In the event this discussion of Bruce Willis‘ fifth outing as John McLane trails off after a couple paragraphs, let me offer a pre-emptive excuse: that might be the purest way to reflect the prime characteristics of A Good Day to Die Hard. Willis gives a detached, disinterested performance in the series’ fifth film, and the movie skips from scene to scene as if being played from a DVD dragged across gravel.

A Good Day to Die Hard is a sketch of a movie, and a bare outline of a Die Hard film. It feels small, constrained, even cheap. Its closest kin are Luc Besson’s Euro-quickies, rather than John McTiernan’s densely-choreographed, gorgeously anamorphic franchise installments. If there’s praise to bestow, it goes to Fox’s marketing department for making this dead-eyed bore look zippy and energetic, even if that illusion can only last for bare minutes at a time.

Near the end of the long car chase that makes up much of the first act, put-upon New York City cop McClane pulls a stolen truck up next to a military rig full of bad guys. He growls a question: “Remember me?” They couldn’t possibly, because at that point they have no idea who McClane is. Neither would anyone else who hasn’t seen a Die Hard movie. And why’s he acting like a cop? He’s not in New York, or even the United States.

The old guy is in Russia on the trail of his estranged son Jack (Jai Courtney). The younger McClane is working to preserve the life of an imprisoned Russian ex-official who is marked for death by the current defense minister. A greasy primo triggerman and a hot babe play into some evil plot, as well. Hoping for the magnetic charm of Alan Rickman or Jeremy Irons? Forget about it.

And then there’s the elder McClane, who swaggers through the foreign land with a total disregard for the fact that he’s not at home. We see spare glimmers of the inventive, observant, smirking McClane of old; the brief moments where Willis smiles threaten to light up the movie. This version of the character, however, is generally a grumbling, trigger-happy misanthrope. One line sums up his current ethos: “kill all the scumbags.” The Die Hard films have always been violent — even increasingly so — but their hero has never seemed like a thug, until now.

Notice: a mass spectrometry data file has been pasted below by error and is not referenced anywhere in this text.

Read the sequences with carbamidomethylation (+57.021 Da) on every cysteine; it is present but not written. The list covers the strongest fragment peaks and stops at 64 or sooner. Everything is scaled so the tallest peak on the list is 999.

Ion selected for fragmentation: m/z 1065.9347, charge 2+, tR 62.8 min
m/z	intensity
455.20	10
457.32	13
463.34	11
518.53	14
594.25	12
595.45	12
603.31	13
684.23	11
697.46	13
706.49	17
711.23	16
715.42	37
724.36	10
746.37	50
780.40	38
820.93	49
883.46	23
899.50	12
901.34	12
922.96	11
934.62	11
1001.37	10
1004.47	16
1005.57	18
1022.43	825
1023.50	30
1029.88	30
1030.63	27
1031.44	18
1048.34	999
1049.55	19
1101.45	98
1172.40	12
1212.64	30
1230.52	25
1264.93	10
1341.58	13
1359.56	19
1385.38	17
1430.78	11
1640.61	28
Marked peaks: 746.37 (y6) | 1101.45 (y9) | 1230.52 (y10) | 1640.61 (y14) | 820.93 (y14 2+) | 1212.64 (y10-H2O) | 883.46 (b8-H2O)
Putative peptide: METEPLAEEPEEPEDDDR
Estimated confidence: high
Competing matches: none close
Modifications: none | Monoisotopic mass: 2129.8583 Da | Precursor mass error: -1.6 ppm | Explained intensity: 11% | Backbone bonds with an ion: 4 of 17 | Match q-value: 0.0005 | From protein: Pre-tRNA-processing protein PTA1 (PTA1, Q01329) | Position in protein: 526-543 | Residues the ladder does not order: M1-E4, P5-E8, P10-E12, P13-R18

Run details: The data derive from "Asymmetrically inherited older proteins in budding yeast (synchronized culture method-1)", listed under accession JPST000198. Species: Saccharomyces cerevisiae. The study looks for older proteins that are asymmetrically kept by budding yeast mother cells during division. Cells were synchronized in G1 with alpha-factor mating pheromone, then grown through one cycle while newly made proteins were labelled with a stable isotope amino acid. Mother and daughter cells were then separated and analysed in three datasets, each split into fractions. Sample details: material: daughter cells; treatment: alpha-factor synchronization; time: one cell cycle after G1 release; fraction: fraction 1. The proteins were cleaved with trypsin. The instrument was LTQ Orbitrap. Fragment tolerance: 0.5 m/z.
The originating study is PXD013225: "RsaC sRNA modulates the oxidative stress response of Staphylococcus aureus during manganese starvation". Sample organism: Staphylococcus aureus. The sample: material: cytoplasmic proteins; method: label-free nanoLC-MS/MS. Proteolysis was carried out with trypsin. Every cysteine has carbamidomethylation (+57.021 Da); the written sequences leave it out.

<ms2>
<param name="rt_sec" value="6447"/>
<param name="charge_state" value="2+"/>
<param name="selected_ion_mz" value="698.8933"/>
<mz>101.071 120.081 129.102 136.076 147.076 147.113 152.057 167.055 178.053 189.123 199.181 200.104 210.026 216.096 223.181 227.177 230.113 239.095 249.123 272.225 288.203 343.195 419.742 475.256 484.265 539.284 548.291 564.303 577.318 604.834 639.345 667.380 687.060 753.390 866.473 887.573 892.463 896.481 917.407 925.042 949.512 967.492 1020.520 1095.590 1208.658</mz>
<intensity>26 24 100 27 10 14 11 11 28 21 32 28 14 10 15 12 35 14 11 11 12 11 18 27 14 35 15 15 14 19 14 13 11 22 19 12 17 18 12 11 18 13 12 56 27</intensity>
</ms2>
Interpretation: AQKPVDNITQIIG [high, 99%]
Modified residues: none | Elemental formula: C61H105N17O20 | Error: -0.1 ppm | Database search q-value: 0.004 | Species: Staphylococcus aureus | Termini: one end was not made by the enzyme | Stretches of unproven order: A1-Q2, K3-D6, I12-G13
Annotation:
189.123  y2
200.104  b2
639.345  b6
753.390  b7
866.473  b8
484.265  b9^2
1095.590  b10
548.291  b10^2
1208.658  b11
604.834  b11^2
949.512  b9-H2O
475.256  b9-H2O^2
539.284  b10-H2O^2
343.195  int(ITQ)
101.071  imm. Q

What drives this version of the character? Age-based alienation, or discontent with his broken family life? There are hints of those ideas, and the shadow of an idea to parody of the old criticism of fascist American action heroes. Or maybe there’s a desire to engage that concept full-on; it’s difficult to tell what the real idea was. I don’t know what sort of script was turned in by writer Skip Woods, but what hit the screen is bare, indeed. It’s a frayed patchwork of action beats, shoehorned quips, and ideas recycled from previous entries.

I wonder if there’s some juicy behind the scenes story to explain how this film feels so barely put together. The editing stiffly refuses to accommodate any sense of flow, and action scenes — that car chase, in particular — disregard concepts of spatial relationships far more than the average post-Bourne shakycam affair. Many action films are made, or saved, in the editing room. Here it feels like there was barely enough to scrape together a movie.

The final straw comes as father and son take down one of their final enemies. In a slo-mo fall, Willis gives the finger to the villain. It’s a move that feels dismissive, and dumb. That sums up the movie, too. The gleefully vulgar blue-collar energy that made the early films stand out has turned into this. If this is Die Hard, it’s Die Hard for Juggalos.

/Film score: 2 out of 10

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About the Author

Russ Fischer lives in Los Angeles. For film reviews, the 1-10 scale breakdown goes like this: anything over a 5 is positive. (twitter.com/russfischer) or (russ.slashfilm at gmail.com)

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